If you do modify the CloudFormation template, we recommend keeping the template that we provided as well, ideally in a version control system that can track the changes. As we release updates to the product that change the templates, you will need to identify and merge the changes into your customized templates.

Remember to update the tenant mapping file to match the tenants you will be using with the installation.

Removing Installations

If you have installed a stack and want to remove it, you should follow these steps.

  1. Remove the contents of the test bucket associated with the deployment stack. The bucket contains at least the tenant mapping file, and because it is not empty, CloudFormation cannot remove the bucket. Go to the stack in the CloudFormation console, open the Resources tab, and find the entry with logical ID S3TargetBucket.
  2. Click the link to open the S3 console for the bucket, and delete its contents. You can leave the bucket; CloudFormation can now remove it, since it is empty.
  3. Close the tab for the S3 console, and return to the CloudFormation tab. Find the resource with logical ID S3DNSZone.
  4. Click the link to open the Route 53 console for the DNS zone. Delete the record with type CNAME. Now CloudFormation will be able to remove the DNS Zone.
  5. Close the tab for the Route 53 console, and return to the CloudFormation tab. Click the Delete button at the top to remove the CloudFormation stack and all the resources that it manages.

Adding an S3 Proxy to an Existing Installation

If you have already set up a Tenant Security Proxy in your infrastructure to use SaaS Shield features, you can easily add the S3 Proxy to your installation. The proxy is distributed as a Docker container, like the Tenant Security Proxy. The image can be obtained from the Google Container Registry. You can find the latest tag available for the proxy and pull down the Docker image by running this command:

docker pull gcr.io/ironcore-images/saas-shield-s3-proxy:{tag}

You can see the changes in each version of the S3 Proxy in its changelog.

The S3 Proxy requires the following configuration information to be provided. It gets the value for each setting from an environment variable. The first five can be managed in your infrastructure using static environment variables (AWS) or a config map (GCP).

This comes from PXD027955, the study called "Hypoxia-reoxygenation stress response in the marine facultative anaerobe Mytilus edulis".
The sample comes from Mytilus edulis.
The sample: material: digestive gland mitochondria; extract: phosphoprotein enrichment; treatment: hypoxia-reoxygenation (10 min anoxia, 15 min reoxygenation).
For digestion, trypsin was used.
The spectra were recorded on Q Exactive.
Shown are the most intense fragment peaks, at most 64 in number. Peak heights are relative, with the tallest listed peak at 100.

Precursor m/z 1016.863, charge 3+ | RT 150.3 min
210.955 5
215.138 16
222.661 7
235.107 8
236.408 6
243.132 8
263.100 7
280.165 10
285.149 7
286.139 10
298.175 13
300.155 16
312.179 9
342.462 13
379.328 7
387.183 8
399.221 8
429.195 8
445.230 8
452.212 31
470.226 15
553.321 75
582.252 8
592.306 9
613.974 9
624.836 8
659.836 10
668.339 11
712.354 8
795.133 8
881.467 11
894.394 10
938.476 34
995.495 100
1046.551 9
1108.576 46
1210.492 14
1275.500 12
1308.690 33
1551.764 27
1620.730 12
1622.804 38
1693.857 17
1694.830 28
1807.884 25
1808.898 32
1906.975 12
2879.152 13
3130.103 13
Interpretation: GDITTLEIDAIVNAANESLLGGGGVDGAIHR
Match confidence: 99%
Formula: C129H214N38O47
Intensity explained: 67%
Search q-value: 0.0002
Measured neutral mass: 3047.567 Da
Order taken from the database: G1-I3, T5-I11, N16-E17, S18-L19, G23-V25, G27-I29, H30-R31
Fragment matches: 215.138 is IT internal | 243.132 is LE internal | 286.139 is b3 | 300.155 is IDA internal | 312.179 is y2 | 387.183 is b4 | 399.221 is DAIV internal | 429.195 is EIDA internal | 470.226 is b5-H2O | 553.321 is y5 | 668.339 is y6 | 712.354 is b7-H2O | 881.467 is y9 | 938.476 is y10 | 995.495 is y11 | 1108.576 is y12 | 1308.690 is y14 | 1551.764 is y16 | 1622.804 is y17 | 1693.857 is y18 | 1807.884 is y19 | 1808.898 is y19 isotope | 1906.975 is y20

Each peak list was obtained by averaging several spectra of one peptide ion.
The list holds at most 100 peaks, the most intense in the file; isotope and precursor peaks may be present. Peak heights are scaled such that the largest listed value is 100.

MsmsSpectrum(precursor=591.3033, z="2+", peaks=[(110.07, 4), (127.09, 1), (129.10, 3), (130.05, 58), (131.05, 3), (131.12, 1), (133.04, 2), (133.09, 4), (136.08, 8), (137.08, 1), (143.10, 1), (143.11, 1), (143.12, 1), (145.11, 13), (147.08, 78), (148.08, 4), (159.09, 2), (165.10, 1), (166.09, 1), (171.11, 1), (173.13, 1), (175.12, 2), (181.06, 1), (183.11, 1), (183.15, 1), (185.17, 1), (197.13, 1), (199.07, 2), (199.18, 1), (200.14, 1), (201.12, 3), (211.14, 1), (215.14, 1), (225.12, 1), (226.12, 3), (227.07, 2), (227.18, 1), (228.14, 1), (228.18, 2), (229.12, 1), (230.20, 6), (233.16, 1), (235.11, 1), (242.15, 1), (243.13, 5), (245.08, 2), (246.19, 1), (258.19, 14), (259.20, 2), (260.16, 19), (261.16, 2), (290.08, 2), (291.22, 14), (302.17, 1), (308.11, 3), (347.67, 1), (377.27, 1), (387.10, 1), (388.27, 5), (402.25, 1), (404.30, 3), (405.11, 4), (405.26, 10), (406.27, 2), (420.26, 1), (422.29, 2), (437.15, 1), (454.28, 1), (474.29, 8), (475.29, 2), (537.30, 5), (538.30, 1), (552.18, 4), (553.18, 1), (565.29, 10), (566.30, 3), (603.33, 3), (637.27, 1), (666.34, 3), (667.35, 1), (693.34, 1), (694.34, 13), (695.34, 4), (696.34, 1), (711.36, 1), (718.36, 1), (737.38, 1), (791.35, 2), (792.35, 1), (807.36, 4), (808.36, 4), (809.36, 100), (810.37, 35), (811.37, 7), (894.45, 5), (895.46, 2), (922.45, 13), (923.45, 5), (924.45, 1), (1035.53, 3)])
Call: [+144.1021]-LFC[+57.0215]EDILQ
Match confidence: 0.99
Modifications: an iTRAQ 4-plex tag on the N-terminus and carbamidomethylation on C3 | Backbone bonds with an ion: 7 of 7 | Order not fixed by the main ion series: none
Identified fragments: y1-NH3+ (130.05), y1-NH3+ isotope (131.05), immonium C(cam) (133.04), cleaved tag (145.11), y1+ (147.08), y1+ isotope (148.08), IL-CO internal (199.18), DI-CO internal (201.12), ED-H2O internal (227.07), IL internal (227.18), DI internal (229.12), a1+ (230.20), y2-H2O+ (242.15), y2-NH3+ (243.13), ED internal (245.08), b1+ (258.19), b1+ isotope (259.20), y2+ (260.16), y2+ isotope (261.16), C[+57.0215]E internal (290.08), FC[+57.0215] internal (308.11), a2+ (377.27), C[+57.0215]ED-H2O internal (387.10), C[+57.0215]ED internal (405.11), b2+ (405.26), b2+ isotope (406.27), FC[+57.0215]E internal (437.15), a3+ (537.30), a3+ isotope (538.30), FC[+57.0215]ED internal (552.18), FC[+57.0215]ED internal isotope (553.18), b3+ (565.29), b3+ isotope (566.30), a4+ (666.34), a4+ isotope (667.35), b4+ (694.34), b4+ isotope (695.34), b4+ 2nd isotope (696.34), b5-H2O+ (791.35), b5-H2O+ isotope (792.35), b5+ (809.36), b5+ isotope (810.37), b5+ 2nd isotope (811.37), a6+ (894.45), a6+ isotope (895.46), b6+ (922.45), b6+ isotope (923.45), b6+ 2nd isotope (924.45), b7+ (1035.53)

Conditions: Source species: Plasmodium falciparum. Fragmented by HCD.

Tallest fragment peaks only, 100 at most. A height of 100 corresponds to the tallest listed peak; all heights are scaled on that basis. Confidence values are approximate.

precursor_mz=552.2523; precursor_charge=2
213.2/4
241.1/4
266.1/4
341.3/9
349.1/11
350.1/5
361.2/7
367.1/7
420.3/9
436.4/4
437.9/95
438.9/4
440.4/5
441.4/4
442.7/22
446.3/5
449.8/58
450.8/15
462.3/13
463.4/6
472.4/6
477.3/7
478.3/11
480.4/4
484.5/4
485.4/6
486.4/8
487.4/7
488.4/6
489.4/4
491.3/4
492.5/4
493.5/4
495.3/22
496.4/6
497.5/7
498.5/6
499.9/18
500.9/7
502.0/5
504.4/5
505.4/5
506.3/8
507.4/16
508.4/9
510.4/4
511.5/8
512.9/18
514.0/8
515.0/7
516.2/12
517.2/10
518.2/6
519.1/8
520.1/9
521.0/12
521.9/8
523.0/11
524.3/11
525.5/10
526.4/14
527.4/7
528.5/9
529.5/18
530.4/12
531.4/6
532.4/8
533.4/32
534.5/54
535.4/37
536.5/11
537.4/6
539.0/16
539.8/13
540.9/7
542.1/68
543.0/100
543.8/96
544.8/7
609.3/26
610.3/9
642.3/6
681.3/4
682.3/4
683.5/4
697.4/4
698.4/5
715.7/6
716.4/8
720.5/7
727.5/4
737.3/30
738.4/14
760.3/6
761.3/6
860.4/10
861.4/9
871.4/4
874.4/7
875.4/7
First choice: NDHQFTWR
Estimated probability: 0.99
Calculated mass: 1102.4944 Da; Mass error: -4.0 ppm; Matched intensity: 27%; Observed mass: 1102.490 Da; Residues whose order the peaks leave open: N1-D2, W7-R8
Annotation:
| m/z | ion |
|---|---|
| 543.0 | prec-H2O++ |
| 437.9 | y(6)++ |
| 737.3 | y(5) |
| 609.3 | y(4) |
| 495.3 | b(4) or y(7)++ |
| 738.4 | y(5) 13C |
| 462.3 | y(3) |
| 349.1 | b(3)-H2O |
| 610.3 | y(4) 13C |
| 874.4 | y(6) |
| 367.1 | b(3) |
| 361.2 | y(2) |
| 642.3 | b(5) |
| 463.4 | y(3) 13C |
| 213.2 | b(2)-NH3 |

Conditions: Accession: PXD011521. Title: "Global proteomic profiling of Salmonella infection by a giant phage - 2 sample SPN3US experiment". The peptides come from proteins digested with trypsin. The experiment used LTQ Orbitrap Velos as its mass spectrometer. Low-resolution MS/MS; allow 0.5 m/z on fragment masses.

• TSP_URL: the URL that the S3 Proxy should use to communicate with the TSP. This can be the address of the TSP instance or of the load balancer in front of a pool of TSPs
  • S3_CONFIG_BUCKET: the name of the S3 bucket that holds the tenant mapping configuration file
  • S3_CONFIG_REGION: the region where the S3 bucket is located
  • S3_CONFIG_KEY: the name (S3 key) of the tenant mapping configuration file (i.e. tenant-mapping.conf)
  • PROXY_DNS_NAME: the hostname of the VM running the S3 proxy. This is the address the clients will use to send requests to the proxy

The next two settings are also provided to the container as environment variables, but they should be managed as secrets in your infrastructure, since they contain sensitive information: TSP_API_KEY: the API key from your TSP configuration that is used to authenticate requests S3_CREDENTIALS: a list of the S3 access keys and corresponding secret keys that could be used by clients submitting requests to S3

There must be at least one pair of S3 credentials provided, but there can be more than one. The credentials should be provided as a JSON object, such as




You can optionally provide an EXPLICIT_TENANT_ID in the environment; if you set this, the S3 Proxy will use that value and ignore any tenant IDs specified in the incoming requests. If you do not set the explicit tenant ID, you can set REJECT_UNKNOWN_TENANT_ID in the environment to true if you want any requests that contain a tenant ID that is not recognized to be rejected.

If you do not use an EXPLICT_TENANT_ID, you will want to set up the mapping that allows the S3 proxy to determine the appropriate tenant for each request. There is more information about tenant IDs and mapping them to buckets in the Creating and Mapping Tenants section. Your mapping will be in the S3 object specified by the S3_CONFIG_REGION, S3_CONFIG_BUCKET, and S3_CONFIG_KEY that you provided.

If you need further assistance or have questions, please email saas.shield.support@ironcorelabs.com.